Progress Payments Have Stopped, Now What?
Progress payments are payments made as work progresses under a contract, upon the basis of costs incurred, percentage of completion accomplished, or a specific stage of completion. Progress payments may be made from the owner to the general contractor, the general contractor to its subcontractors/suppliers, the subcontractor to its suppliers, etc.
Progress payments have positive potential, as they can eliminate the need for various parties to finance a project. Unfortunately, if the progress payments stop, progress on the project may stop.
No Payment, Now What?
Julie Weller of Faegre Baker Daniels advises a contractor has two choices when an owner stops making payments: “It can either continue to perform the work or cease the work…” As you’d imagine, neither of these options is appealing for a multitude of reasons.
Weller’s article, Progress Payments: What to Do When the Money Stops Trickling In, focuses on the owner/general contractor dynamic. Ordinarily, NCS would recommend moving forward with a mechanic’s lien or bond claim, but Weller recommends carefully reviewing the contract and determining whether payment is “clearly due and owing.”
What’s in the Contract?
Contract terms can be tricky. Hidden among long legal sentences and paragraphs of tiny font you may find provisions regarding payment, suspension and termination.
Weller recommends carefully reviewing these provisions, as they may include notice requirements, and if ignored, the general contractor could be in breach of its contract.
“If the contract expressly states that the contractor must give notice of intention to stop work, the contractor must do so or it will be in breach of contract. Many contracts require the contractor to continue performance despite any ongoing dispute, even those that relate to payment. The contractor should consider the consequences if it does not make payment to its subcontractors – its failure to pay its subcontractors, despite not being paid by the owner, could be a breach of its contract with the owner and its contract with the subcontractors.”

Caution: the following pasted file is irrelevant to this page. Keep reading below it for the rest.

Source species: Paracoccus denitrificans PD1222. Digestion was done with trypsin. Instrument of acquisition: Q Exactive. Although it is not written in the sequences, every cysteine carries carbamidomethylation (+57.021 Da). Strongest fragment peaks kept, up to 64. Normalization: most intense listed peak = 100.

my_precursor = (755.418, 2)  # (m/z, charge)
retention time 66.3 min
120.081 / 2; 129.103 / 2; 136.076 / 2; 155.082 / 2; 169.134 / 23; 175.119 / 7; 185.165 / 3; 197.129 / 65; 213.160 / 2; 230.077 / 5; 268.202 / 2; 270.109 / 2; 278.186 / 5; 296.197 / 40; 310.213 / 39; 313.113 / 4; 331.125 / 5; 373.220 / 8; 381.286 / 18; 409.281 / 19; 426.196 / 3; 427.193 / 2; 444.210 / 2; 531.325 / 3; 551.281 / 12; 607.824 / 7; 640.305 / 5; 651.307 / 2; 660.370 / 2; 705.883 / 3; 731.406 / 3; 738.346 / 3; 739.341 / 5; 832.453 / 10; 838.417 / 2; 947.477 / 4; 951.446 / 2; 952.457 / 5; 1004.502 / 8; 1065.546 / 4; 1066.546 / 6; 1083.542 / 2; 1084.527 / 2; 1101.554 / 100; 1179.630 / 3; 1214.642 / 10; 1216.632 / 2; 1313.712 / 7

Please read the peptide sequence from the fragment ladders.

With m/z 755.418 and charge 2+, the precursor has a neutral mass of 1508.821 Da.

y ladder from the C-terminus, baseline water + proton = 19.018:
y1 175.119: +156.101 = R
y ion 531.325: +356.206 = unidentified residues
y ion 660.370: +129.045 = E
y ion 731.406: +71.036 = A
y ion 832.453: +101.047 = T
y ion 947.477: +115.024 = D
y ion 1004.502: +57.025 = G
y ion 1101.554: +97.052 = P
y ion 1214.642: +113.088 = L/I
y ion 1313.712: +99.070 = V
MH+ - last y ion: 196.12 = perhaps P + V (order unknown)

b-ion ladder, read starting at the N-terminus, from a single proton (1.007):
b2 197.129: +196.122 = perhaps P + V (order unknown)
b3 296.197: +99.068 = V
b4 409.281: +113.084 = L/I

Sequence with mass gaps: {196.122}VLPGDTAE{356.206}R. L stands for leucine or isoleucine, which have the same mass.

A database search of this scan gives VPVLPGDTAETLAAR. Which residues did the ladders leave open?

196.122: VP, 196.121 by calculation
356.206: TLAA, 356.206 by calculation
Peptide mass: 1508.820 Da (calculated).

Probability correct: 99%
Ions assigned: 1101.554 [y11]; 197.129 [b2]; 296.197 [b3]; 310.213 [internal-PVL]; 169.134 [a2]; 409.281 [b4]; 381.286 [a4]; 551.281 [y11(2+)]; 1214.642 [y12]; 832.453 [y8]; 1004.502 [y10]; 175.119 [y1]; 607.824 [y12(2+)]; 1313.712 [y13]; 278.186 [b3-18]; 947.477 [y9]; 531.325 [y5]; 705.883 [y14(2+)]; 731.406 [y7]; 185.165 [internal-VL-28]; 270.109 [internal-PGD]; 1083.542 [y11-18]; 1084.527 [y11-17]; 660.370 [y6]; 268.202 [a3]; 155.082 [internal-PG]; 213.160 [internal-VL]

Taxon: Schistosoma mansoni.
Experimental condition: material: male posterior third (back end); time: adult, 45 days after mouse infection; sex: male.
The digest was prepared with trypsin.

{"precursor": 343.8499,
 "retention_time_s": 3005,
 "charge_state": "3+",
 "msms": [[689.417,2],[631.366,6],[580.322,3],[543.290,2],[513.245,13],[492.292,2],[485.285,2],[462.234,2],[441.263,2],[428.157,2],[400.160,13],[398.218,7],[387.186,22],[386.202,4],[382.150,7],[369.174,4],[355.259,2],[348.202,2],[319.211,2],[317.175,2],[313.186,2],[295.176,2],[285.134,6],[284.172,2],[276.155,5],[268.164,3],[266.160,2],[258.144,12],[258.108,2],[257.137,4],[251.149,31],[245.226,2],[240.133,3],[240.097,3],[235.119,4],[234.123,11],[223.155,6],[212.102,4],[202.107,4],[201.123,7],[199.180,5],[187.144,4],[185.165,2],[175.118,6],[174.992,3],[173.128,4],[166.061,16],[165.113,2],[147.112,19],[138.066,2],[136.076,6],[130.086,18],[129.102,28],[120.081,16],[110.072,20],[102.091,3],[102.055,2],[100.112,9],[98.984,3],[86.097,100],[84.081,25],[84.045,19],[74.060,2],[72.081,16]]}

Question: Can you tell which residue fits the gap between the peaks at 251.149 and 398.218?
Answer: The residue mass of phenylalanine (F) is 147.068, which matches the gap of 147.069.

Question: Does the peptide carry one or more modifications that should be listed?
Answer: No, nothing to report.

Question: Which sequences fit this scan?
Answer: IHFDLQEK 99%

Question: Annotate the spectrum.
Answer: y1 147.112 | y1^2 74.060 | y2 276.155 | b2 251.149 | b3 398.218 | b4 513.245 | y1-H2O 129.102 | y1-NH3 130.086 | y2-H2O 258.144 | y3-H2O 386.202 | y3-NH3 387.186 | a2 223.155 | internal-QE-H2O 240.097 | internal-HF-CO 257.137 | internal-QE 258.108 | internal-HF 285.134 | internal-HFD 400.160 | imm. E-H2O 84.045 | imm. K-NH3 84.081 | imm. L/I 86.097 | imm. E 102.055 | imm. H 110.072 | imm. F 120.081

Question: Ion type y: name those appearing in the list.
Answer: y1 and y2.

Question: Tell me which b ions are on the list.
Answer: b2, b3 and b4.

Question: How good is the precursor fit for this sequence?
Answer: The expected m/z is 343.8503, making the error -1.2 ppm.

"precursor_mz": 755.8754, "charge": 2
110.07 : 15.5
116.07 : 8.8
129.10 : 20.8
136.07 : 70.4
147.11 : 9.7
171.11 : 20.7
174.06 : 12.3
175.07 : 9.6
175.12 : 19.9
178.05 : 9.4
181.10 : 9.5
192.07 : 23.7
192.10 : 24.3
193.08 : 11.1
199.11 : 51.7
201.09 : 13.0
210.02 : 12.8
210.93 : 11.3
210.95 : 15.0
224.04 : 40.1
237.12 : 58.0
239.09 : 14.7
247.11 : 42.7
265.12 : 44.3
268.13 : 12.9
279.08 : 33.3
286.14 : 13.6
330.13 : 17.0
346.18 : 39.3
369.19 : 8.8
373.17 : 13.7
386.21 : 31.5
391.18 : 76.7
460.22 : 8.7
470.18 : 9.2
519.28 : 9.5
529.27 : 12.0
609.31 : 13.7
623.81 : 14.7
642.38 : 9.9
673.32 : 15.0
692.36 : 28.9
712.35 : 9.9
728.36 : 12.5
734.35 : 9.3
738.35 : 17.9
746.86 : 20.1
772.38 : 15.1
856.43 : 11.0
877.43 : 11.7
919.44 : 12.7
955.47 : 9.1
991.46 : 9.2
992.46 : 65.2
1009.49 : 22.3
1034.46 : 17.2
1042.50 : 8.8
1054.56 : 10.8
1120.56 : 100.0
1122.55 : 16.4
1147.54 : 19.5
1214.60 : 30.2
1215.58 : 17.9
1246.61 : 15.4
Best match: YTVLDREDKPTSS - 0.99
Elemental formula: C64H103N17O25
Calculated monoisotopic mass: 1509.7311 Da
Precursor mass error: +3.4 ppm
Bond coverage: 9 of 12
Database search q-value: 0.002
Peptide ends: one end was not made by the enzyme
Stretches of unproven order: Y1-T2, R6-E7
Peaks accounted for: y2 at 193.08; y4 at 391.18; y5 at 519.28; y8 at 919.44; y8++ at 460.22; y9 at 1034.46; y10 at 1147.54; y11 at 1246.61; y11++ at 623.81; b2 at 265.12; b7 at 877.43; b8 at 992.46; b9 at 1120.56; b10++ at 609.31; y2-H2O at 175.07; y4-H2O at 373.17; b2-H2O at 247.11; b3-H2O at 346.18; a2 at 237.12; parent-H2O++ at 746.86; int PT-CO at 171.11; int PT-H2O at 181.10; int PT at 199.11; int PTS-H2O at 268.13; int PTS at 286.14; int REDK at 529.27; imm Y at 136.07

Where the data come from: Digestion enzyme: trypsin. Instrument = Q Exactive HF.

Many of our clients, typically subcontractors and suppliers, come to us with the same story, “The GC says the owner isn’t paying him, so he can’t pay us.” This inevitably leads to the review of contracts for contingent payment clauses, and to mechanic’s lien filings or enforcement of arbitration clauses. If I could plead a case to general contractors, I would beg you to continue paying parties you have hired!
Next Up: “Clearly Due & Owing”
Yikes, very few things are “clear” in construction, unless we consider mud to be clear. In her article, Weller states that an owner will not be held in breach of contract if the payment is not “clearly due and owing.” Further, in the long run on sentences & tiny font of the contract, there may be provisions allowing the owner to withhold money.
Weller provides the following situations which may permit the owner to withhold payment:
- Defective work not remedied
- Claims filed by a third-party
- Failure of the contractor to pay its subcontractors
- Reasonable evidence that the work cannot be completed for the remainder of the contract sum
- Damage to the owner or another contractor
- Reasonable evidence that the work will not be completed within the contract time, and the unpaid balance is not enough to cover damages for the anticipated delay
- Persistent failure to carry out the work in accordance with the contract
It’s worth noting, the owner should only withhold the amount that corresponds to the circumstance. This means, if the owner is withholding payment because the contractor hasn’t paid its subcontractor, the owner can only withhold the amount of the subcontractor’s claim. Another example is if the contractor has successfully completed the foundation, but has failed to complete the piping, the owner can only withhold money for the incomplete piping.